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December 20, 2011

Show me some Green

Guest Post by Jagmeet Singh, Principal, Manufacturing Management Consulting Services, Infosys Limited

Last time when I was in the US, my interaction with friends while shopping, were mostly identifying the right price of an item or how many Greens (dollar bills) it would cost? And as part of the conversation we also discussed various evolutionary modes of payment like credit cards, gift cards, debit cards, pre-paid cards and so on. Among all these, what intrigued me was how a simple looking plastic card can replace our hurdles of carrying Cash/Greens. And whatever form these cards may come in, they would still be made of plastic. And we all know plastic cards are made up of PVC (Poly Vinyl Chloride)! Does it ring a bell? PVC - a toxic compound that produces carcinogens and toxins including chlorine residue and heavy-metal pollutants.

Even worse, when burned, PVC releases dioxins and gases such as hydrogen chloride. And ever wondered what happens to these cards after we discard them? Yes, they end up in landfill contributing millions of pounds of plastic to the waste stream impacting the environment and increasing global warming. So, either way one Green resource is taking away another Green resource.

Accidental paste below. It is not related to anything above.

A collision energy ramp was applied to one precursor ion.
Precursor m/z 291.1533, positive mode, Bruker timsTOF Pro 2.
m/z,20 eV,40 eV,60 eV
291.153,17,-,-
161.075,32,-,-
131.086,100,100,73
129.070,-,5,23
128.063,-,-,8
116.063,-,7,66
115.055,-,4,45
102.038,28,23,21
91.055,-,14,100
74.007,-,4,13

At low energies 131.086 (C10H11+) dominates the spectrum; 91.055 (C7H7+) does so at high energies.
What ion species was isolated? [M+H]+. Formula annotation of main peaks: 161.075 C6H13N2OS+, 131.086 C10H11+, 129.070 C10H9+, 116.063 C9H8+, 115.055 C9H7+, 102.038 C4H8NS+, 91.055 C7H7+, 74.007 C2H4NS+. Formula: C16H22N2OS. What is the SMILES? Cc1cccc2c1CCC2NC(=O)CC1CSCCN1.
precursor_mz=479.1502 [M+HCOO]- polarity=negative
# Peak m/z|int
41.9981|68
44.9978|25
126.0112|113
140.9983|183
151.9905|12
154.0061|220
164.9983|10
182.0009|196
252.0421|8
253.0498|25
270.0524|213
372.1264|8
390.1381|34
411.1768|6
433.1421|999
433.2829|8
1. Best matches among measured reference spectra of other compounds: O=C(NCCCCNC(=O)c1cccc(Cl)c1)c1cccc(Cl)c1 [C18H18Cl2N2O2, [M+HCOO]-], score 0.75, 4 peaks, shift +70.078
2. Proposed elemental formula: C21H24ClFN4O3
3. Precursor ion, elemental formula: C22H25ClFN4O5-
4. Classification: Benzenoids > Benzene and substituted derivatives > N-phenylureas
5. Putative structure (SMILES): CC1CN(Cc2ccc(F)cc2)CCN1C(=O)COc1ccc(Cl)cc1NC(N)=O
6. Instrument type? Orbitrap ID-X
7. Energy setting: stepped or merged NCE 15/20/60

Moreover, the life cycle of a product like a plastic card is also very interesting to look at. It follows exactly the same life cycle stages as of any other product , stages of concept, design, develop, assemble and ship. Each lifecycle stage governs and complies with regulations either driven by local laws or product needs or both. Complying or meeting regulatory requirements, for some, is product compliance and for others, it is a mere fulfillment of market needs. However, both are narrow in approach. And they do not take care of larger impacts on the environment, planet or eco-system. Unless, a product is holistically mapped to People, Planet and Profit impacts, it would be wrong to declare it as a compliant product.

So, for plastic, raw materials mostly come from petroleum and natural gas, both of which involve extraction. Post extraction they undergo a chemical synthesis process to get to a defined shape. After the shape has been defined they undergo an assembly process where chipset and magnetic tape are fixed on the card. Cards are then shipped to the requestor (mostly banks) and from there, they are again shipped to the customers. A study commissioned by MasterCard revealed "If the credit card industry worldwide produces roughly 1 billion cards per year, the study found that the total annual impact of credit cards would be 21,000 tons of CO2".

Now, if a small item like card can do this much harm to our environment do we need any more data to remind ourselves about environmental responsibility.